VULNERABLE members of the community are “working off” unpaid fines rather than spiralling into depression at the mere thought of having to pay them, under a new Fines Victoria scheme.
Peninsula Community Legal Centre – whose clients owe an average $12,000 in unpaid fines – provides free legal assistance to vulnerable people. It has branches at Rosebud, Frankston, and Pines.
CEO Jackie Galloway said unpaid fines were “becoming an increasing problem in the community” and called for more health practitioners and organisations to take a sponsorship role.
“Becoming a sponsor is important given the devastating psychological and financial toll COVID-19 is having on people’s lives and the substantial financial and emotional costs associated with receiving fines,” she said.
“For most, unpaid fines are an inconvenience, but for those eligible for this scheme their impact is devastating.”
The scheme’s project worker Laura Sanderson said: “Clients can stop opening their letters as their debt escalates and their mental health and addiction issues can spiral downwards.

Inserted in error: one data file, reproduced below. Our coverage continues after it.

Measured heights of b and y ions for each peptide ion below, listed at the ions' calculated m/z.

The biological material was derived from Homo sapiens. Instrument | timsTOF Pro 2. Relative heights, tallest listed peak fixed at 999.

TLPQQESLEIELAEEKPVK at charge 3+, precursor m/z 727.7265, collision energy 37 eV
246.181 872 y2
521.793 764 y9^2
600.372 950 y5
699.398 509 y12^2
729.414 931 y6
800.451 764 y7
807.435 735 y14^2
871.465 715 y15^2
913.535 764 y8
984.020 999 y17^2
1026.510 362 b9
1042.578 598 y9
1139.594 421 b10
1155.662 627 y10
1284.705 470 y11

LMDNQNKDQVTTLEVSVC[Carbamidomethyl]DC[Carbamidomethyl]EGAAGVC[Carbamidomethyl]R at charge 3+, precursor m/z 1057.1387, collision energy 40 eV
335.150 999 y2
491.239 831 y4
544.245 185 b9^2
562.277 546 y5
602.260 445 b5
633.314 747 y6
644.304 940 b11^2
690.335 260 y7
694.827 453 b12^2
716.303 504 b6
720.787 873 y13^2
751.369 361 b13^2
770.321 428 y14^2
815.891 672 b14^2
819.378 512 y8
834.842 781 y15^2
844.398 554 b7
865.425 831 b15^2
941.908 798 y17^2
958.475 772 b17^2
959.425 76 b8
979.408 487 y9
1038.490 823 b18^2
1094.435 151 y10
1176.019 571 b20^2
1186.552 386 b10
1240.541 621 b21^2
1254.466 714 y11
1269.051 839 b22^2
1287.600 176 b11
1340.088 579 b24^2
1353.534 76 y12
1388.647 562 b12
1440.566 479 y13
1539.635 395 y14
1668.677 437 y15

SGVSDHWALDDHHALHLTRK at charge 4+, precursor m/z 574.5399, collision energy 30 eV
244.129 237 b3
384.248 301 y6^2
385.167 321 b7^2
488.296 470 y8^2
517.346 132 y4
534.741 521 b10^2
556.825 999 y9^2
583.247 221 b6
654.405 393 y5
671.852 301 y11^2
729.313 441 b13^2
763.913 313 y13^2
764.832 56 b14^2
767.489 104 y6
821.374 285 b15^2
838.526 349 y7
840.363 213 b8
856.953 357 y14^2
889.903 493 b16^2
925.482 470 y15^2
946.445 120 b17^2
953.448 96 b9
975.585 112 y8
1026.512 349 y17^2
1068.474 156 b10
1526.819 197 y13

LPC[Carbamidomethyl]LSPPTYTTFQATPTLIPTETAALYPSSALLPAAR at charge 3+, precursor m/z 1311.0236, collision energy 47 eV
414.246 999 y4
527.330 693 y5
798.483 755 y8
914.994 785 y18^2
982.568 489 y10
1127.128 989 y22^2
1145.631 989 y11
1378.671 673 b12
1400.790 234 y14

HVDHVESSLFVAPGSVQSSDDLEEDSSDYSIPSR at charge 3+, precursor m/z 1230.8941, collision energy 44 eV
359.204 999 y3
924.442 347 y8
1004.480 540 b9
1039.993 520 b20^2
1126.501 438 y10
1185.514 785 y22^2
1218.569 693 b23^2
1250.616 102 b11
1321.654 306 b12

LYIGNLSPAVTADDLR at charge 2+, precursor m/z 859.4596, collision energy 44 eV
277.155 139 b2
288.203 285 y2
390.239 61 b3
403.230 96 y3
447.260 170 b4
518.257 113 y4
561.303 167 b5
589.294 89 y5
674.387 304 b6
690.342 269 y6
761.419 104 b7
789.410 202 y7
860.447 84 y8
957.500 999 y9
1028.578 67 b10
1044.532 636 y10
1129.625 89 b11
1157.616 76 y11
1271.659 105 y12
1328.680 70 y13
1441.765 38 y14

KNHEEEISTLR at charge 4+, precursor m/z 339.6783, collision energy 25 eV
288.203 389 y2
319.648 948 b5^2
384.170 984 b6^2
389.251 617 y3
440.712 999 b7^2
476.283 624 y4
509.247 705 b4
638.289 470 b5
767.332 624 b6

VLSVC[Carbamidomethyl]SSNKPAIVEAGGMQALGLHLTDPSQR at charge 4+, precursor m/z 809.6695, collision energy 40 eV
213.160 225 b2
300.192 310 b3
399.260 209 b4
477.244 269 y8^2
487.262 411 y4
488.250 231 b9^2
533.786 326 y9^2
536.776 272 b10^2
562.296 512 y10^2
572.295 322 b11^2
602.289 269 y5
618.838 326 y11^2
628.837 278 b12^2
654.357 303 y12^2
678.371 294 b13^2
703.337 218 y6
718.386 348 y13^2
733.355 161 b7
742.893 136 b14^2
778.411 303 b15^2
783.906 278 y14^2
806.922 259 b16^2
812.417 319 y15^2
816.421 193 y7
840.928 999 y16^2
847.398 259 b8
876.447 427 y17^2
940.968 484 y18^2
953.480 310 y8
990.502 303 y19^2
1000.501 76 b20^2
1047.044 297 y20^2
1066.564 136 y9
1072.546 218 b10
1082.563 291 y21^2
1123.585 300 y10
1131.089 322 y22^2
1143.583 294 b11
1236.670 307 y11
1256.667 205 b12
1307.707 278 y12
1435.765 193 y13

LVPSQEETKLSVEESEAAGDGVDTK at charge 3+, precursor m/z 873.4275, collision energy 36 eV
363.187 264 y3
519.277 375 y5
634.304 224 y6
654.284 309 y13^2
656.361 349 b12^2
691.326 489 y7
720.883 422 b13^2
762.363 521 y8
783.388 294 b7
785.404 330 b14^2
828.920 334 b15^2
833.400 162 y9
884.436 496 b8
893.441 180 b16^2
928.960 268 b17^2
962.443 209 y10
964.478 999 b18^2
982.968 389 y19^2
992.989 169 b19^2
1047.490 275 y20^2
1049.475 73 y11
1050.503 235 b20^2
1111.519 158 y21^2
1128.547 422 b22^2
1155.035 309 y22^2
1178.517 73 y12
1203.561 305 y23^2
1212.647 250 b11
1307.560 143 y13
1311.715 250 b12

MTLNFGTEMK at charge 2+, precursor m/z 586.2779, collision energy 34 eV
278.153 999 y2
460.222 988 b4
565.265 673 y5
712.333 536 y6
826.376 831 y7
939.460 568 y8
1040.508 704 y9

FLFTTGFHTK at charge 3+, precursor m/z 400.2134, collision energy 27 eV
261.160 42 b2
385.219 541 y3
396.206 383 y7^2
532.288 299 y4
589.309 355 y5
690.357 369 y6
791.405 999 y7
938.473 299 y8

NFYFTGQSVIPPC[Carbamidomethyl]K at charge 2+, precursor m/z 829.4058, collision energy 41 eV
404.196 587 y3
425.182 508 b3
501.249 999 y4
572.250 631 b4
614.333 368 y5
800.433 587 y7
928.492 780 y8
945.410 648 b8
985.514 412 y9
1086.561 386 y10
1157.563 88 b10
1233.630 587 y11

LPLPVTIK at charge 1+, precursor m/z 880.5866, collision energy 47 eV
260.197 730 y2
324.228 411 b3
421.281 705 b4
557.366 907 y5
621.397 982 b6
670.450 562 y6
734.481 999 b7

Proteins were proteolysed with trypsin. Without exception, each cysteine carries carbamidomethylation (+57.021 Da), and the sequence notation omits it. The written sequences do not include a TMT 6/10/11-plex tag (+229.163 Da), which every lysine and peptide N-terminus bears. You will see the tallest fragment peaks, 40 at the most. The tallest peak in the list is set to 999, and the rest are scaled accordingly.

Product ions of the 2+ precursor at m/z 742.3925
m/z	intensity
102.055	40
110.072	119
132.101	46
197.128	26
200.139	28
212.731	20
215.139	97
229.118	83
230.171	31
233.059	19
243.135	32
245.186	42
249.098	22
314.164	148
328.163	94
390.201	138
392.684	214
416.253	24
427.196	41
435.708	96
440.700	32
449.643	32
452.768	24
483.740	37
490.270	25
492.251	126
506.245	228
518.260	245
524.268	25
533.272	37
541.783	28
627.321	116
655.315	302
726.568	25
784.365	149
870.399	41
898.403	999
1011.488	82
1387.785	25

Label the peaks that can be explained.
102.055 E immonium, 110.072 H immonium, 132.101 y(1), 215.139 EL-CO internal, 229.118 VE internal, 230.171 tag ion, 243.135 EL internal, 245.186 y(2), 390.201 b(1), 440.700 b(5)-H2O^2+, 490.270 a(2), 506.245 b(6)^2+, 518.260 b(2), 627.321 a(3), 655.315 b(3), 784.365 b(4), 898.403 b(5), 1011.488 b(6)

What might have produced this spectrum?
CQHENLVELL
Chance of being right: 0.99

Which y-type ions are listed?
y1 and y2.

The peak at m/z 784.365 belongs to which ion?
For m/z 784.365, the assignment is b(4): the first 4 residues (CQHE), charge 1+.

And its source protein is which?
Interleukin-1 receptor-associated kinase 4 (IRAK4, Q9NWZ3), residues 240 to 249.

“We’ve seen clients work off their fines by engaging in activities ranging from getting mental health treatment, studying for the first time at a community college, volunteering at their church and getting support for drug and alcohol problems. Participation in the scheme is often life-changing for them.”
To be accredited by Fines Victoria, sponsors must apply for a permit on behalf of a client and then report his or her participation. This can be done using the Fines Victoria WDP portal.
Ms Galloway said the scheme was a “more financially viable option than pouring government resources into failed attempts to collect debt from people with no assets or financial stability”.
Potential sponsors can contact Laura Sanderson at email@example.com